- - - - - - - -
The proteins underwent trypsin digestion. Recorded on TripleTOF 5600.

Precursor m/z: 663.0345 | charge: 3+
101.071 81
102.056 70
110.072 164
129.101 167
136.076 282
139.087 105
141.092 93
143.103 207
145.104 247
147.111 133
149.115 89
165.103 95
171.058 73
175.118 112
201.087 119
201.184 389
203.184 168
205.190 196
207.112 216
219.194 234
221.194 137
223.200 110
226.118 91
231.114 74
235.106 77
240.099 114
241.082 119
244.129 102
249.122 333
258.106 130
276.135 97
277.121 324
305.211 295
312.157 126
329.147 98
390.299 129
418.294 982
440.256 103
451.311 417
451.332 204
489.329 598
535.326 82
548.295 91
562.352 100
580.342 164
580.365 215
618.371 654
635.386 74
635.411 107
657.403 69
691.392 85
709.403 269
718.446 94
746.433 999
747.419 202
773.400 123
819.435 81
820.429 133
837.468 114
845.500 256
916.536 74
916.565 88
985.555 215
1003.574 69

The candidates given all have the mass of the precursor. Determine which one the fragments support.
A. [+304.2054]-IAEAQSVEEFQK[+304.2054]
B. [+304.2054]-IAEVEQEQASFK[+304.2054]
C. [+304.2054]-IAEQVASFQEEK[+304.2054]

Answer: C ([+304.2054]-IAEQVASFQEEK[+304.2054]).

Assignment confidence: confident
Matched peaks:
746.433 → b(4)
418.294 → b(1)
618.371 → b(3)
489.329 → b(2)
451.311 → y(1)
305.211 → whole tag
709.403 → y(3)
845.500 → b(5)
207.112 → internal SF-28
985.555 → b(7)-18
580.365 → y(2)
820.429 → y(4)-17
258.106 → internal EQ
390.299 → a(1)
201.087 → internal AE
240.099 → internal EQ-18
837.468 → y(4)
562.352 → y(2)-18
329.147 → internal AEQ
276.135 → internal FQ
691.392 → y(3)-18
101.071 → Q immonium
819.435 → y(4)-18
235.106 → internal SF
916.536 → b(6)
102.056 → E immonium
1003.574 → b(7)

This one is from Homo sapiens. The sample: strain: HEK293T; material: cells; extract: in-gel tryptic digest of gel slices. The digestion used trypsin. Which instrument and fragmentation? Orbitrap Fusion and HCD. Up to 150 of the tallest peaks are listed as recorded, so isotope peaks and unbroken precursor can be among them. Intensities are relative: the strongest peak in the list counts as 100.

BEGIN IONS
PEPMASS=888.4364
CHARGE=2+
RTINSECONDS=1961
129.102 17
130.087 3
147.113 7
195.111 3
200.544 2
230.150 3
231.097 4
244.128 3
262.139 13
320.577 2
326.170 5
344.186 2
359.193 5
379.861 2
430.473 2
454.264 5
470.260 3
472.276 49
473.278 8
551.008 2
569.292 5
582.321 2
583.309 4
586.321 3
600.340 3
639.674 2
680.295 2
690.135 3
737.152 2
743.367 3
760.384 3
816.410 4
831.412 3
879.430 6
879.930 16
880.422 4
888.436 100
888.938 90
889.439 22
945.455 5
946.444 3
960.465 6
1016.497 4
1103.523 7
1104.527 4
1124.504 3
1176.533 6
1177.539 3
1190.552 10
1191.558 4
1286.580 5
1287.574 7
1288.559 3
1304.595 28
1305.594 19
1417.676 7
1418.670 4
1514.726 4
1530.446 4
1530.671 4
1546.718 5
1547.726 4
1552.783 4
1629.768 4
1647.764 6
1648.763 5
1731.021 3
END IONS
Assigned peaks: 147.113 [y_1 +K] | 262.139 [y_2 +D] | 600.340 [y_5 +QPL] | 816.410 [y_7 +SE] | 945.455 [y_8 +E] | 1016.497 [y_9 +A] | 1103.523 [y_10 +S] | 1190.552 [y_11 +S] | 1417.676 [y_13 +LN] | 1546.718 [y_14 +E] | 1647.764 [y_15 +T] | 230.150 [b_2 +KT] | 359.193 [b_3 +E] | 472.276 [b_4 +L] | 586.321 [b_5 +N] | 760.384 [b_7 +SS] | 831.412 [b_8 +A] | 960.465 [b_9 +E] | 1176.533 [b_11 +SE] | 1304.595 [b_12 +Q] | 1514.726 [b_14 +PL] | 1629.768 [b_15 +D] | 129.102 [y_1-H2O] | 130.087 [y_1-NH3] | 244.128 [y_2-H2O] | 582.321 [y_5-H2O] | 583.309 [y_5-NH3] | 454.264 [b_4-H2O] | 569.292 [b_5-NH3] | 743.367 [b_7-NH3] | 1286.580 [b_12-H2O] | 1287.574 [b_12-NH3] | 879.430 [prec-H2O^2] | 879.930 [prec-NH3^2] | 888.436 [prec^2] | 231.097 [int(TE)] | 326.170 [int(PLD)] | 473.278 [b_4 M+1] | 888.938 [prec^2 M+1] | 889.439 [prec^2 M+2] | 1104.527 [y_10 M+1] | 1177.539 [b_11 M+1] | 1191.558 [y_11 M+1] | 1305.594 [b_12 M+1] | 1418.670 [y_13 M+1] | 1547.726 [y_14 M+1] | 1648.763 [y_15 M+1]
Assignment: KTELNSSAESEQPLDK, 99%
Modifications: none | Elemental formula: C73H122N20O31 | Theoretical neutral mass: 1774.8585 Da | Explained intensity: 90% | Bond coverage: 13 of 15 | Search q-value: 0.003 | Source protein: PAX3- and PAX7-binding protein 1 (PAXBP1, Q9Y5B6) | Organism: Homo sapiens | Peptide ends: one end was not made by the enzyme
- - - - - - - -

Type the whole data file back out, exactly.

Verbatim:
The proteins underwent trypsin digestion. Recorded on TripleTOF 5600.

Precursor m/z: 663.0345 | charge: 3+
101.071 81
102.056 70
110.072 164
129.101 167
136.076 282
139.087 105
141.092 93
143.103 207
145.104 247
147.111 133
149.115 89
165.103 95
171.058 73
175.118 112
201.087 119
201.184 389
203.184 168
205.190 196
207.112 216
219.194 234
221.194 137
223.200 110
226.118 91
231.114 74
235.106 77
240.099 114
241.082 119
244.129 102
249.122 333
258.106 130
276.135 97
277.121 324
305.211 295
312.157 126
329.147 98
390.299 129
418.294 982
440.256 103
451.311 417
451.332 204
489.329 598
535.326 82
548.295 91
562.352 100
580.342 164
580.365 215
618.371 654
635.386 74
635.411 107
657.403 69
691.392 85
709.403 269
718.446 94
746.433 999
747.419 202
773.400 123
819.435 81
820.429 133
837.468 114
845.500 256
916.536 74
916.565 88
985.555 215
1003.574 69

The candidates given all have the mass of the precursor. Determine which one the fragments support.
A. [+304.2054]-IAEAQSVEEFQK[+304.2054]
B. [+304.2054]-IAEVEQEQASFK[+304.2054]
C. [+304.2054]-IAEQVASFQEEK[+304.2054]

Answer: C ([+304.2054]-IAEQVASFQEEK[+304.2054]).

Assignment confidence: confident
Matched peaks:
746.433 → b(4)
418.294 → b(1)
618.371 → b(3)
489.329 → b(2)
451.311 → y(1)
305.211 → whole tag
709.403 → y(3)
845.500 → b(5)
207.112 → internal SF-28
985.555 → b(7)-18
580.365 → y(2)
820.429 → y(4)-17
258.106 → internal EQ
390.299 → a(1)
201.087 → internal AE
240.099 → internal EQ-18
837.468 → y(4)
562.352 → y(2)-18
329.147 → internal AEQ
276.135 → internal FQ
691.392 → y(3)-18
101.071 → Q immonium
819.435 → y(4)-18
235.106 → internal SF
916.536 → b(6)
102.056 → E immonium
1003.574 → b(7)

This one is from Homo sapiens. The sample: strain: HEK293T; material: cells; extract: in-gel tryptic digest of gel slices. The digestion used trypsin. Which instrument and fragmentation? Orbitrap Fusion and HCD. Up to 150 of the tallest peaks are listed as recorded, so isotope peaks and unbroken precursor can be among them. Intensities are relative: the strongest peak in the list counts as 100.

BEGIN IONS
PEPMASS=888.4364
CHARGE=2+
RTINSECONDS=1961
129.102 17
130.087 3
147.113 7
195.111 3
200.544 2
230.150 3
231.097 4
244.128 3
262.139 13
320.577 2
326.170 5
344.186 2
359.193 5
379.861 2
430.473 2
454.264 5
470.260 3
472.276 49
473.278 8
551.008 2
569.292 5
582.321 2
583.309 4
586.321 3
600.340 3
639.674 2
680.295 2
690.135 3
737.152 2
743.367 3
760.384 3
816.410 4
831.412 3
879.430 6
879.930 16
880.422 4
888.436 100
888.938 90
889.439 22
945.455 5
946.444 3
960.465 6
1016.497 4
1103.523 7
1104.527 4
1124.504 3
1176.533 6
1177.539 3
1190.552 10
1191.558 4
1286.580 5
1287.574 7
1288.559 3
1304.595 28
1305.594 19
1417.676 7
1418.670 4
1514.726 4
1530.446 4
1530.671 4
1546.718 5
1547.726 4
1552.783 4
1629.768 4
1647.764 6
1648.763 5
1731.021 3
END IONS
Assigned peaks: 147.113 [y_1 +K] | 262.139 [y_2 +D] | 600.340 [y_5 +QPL] | 816.410 [y_7 +SE] | 945.455 [y_8 +E] | 1016.497 [y_9 +A] | 1103.523 [y_10 +S] | 1190.552 [y_11 +S] | 1417.676 [y_13 +LN] | 1546.718 [y_14 +E] | 1647.764 [y_15 +T] | 230.150 [b_2 +KT] | 359.193 [b_3 +E] | 472.276 [b_4 +L] | 586.321 [b_5 +N] | 760.384 [b_7 +SS] | 831.412 [b_8 +A] | 960.465 [b_9 +E] | 1176.533 [b_11 +SE] | 1304.595 [b_12 +Q] | 1514.726 [b_14 +PL] | 1629.768 [b_15 +D] | 129.102 [y_1-H2O] | 130.087 [y_1-NH3] | 244.128 [y_2-H2O] | 582.321 [y_5-H2O] | 583.309 [y_5-NH3] | 454.264 [b_4-H2O] | 569.292 [b_5-NH3] | 743.367 [b_7-NH3] | 1286.580 [b_12-H2O] | 1287.574 [b_12-NH3] | 879.430 [prec-H2O^2] | 879.930 [prec-NH3^2] | 888.436 [prec^2] | 231.097 [int(TE)] | 326.170 [int(PLD)] | 473.278 [b_4 M+1] | 888.938 [prec^2 M+1] | 889.439 [prec^2 M+2] | 1104.527 [y_10 M+1] | 1177.539 [b_11 M+1] | 1191.558 [y_11 M+1] | 1305.594 [b_12 M+1] | 1418.670 [y_13 M+1] | 1547.726 [y_14 M+1] | 1648.763 [y_15 M+1]
Assignment: KTELNSSAESEQPLDK, 99%
Modifications: none | Elemental formula: C73H122N20O31 | Theoretical neutral mass: 1774.8585 Da | Explained intensity: 90% | Bond coverage: 13 of 15 | Search q-value: 0.003 | Source protein: PAX3- and PAX7-binding protein 1 (PAXBP1, Q9Y5B6) | Organism: Homo sapiens | Peptide ends: one end was not made by the enzyme